By Donald Macintyre in Jerusalem
The convoy of Ismail Haniyeh, the Palestinian Prime Minister, came under fire yesterday as tensions burst into the open again on the streets of Gaza between Hamas and its Fatah rivals.
While no one was injured in the gunfire, one of the cars in the convoy burst into flames after the occupants had fled. Hamas officials insisted that the attack had not been an assassination attempt but was launched at Hamas paramilitaries by relatives of a Fatah member killed by members of a Hamas militia.
Nevertheless the incident – the first in which Mr Haniyeh has been personally exposed to danger from armed supporters of his political opponents – threatened to undermine Egyptian-brokered efforts this week to ease internal conflict which has claimed the lives of at least 17 Palestinians in the past month.
The shooting happened as the Hamas leader was returning from Friday prayers at a Gaza mosque where he had made clear that the faction would oppose any attempt by the Palestinian President, Mahmoud Abbas, to dissolve the cabinet as a means to end the Israeli and international blockade of the PA.
On Thursday night Mr Abbas gave his strongest indication yet that he was ready to replace the cabinet in response to Hamas’s refusal to meet the demands of Israel and the international community to recognise Israel, renounce violence and sign up to all past agreements made by the previous Fatah administration.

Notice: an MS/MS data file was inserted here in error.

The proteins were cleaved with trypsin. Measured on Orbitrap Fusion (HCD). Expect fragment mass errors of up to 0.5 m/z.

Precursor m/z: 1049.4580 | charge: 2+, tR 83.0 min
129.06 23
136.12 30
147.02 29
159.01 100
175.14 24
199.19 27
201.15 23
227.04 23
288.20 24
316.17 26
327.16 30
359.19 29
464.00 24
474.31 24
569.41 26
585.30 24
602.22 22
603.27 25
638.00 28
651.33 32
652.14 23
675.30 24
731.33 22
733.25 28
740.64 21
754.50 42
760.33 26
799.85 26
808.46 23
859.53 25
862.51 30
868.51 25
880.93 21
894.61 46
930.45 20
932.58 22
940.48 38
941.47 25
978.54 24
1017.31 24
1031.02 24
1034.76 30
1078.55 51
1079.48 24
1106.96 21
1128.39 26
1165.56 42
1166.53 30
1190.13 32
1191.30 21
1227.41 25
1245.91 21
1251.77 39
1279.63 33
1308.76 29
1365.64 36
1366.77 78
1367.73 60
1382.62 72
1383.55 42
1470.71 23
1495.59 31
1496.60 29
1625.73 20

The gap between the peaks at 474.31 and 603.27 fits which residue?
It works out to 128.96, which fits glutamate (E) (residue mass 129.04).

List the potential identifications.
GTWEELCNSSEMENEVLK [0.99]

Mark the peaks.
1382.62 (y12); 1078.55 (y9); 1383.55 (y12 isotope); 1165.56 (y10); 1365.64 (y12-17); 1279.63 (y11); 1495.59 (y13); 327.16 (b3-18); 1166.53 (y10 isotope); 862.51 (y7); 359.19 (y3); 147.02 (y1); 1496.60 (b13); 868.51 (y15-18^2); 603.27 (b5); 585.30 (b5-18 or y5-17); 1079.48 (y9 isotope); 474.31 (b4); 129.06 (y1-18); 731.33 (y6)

He told diplomats: "We are going to make the decisions about forming a cabinet that abides by Palestinian and Arab and international legality to lift the siege from our people and mitigate its suffering."
Mr Abbas did not give further details, though he is thought to have been contemplating the formation of a government dominated by non-affiliated "technocrats" who might assume office pending a fresh round of elections or a referendum on whether such elections should be held.
In his own remarks yesterday in Gaza, Mr Haniyeh said that any new government would have to be approved by a majority in the parliament, in which Hamas has 71 out of 132 seats.
He added: "All you have here are options that have no aim but to remove Hamas from government. The wheel of history will not go backward."
In yesterday’s incident, the Fatah-affiliated gunmen fired at Mr Haniyeh’s convoy as it drove through the Nusseirat refugee camp in central Gaza. Islam Shiwan, a spokesman, said that Mr Haniyeh’s armoured Mercedes had not been hit, but that the last car in the motorcade had been. An official in Mr Haniyeh’s office said: "The Prime Minister’s condition is good, and he is out of the area of fire."
One person was lightly injured yesterday in a Qassam rocket strike on the centre of Sderot – the seventh rocket launched into Israel from Gaza during the day.
Earlier, Egyptian police were reported by Israeli media to have intercepted a large arms shipment destined for Gaza.
There has been widespread speculation in Israel that the Israeli military – which has already extended its operations against arms smuggling tunnels into Gaza – is contemplating a much larger military operation in the Strip against militants.
© The Independent, UK, October 21, 2006 (http://news.independent.co.uk)